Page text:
Mark Dombeck, Ph.D. was Director of Mental Help Net from 1999 to 2011.
Dr. Dombeck received his Ph.D. in Clinical Psychology in 1995
There’s a nice article available today describing preliminary use of the hormone Cortisol as a ‘treatment’ for phobias. Essentially, researchers working in Switzerland were able to show that phobic patient’s fears declined over time upon repeated exposure to the objects of their fear when they had been given a shot of the hormone Cortisol an hour before vs. when they didn’t have any Cortisol shot. Cortisol is a naturally occuring hormone (a chemical messenger inside the body) that is associated with the stress and anxiety response. Cortisol is known to affect memory, typically by making it harder to retrieve emotionally charged memories. The researchers theorized that by increasing cortisol in the bodies and brains of phobic patients before they had reason to be anxious, they would block retrieval of phobic memories, thereby taking the teeth out of such memories to some extent. If they are right, it might be possible to do a sort of progressive desensitization on phobic patients, pairing an advance Cortisol shot with the feared objects so as to lessen patients’ phobic responses over time. This type of progressive desensitization is already in wide-spread use in psychologists’ offices, where relaxation techniques are paired with phobic triggers and objects. The psychological technique works very well and is long lasting, but it would be very nice to be able to have a less labor intensive means of performing the same sort of desensitization. Of course this sort of treatment would only be worthwhile to the extent that it lasted beyond the time period during which the drug Cortisol was being administered. If the drug only blocks retrieval of phobic memories (rather than breaking them down), we might expect the effect of this treatment to be short lived, which would make it a rather worthless exercize.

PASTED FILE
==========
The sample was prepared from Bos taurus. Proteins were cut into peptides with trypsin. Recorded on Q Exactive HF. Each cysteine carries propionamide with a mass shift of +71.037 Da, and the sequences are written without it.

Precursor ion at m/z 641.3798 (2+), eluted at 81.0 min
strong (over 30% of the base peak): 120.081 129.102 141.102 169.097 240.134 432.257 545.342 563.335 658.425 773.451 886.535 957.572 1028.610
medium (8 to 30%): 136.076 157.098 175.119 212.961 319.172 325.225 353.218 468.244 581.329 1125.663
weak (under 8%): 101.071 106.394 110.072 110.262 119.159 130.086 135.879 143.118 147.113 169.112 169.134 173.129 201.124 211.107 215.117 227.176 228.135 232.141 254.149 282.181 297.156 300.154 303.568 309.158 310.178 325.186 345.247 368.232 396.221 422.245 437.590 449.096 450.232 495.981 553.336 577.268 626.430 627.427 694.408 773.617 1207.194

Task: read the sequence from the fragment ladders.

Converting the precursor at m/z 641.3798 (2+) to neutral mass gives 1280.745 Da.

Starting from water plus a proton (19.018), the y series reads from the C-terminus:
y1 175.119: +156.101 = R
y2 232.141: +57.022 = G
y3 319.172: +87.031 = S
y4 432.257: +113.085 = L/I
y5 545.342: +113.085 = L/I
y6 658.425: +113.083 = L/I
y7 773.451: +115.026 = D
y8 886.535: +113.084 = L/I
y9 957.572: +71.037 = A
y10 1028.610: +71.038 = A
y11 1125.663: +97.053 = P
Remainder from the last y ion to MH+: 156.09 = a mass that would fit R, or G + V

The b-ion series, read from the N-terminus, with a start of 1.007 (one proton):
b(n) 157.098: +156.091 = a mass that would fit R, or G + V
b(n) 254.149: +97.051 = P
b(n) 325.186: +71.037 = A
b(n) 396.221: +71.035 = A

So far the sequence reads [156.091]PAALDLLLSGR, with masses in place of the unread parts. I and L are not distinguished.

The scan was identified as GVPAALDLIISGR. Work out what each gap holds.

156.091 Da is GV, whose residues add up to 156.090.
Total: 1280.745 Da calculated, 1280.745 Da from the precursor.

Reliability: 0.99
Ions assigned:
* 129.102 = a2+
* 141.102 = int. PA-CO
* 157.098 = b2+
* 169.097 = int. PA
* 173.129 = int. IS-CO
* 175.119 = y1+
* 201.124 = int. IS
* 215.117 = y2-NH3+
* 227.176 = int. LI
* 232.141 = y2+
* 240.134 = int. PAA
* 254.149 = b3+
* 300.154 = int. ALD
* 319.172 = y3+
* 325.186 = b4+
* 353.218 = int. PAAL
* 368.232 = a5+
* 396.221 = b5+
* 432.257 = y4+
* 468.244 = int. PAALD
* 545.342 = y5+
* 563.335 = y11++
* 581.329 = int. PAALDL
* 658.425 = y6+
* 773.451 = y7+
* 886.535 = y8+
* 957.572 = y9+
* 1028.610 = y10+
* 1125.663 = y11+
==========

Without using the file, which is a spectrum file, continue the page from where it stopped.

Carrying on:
Several other drugs are widely used in the treatment of phobic anxiety. Specifically, the beta-blocker Propranolol is sometimes prescribed for people with social phobias such as fear of speaking in front of an audience. Propranolol is thought to have its effect by blocking awareness of sensory signals that might suggest anxiety coming from the body (such as trembling, an increased heart rate or muscle tension). If you don’t notice that you’re getting anxious, so the idea goes, you won’t. And Propranolol does work for this purpose, but only on a temporary basis.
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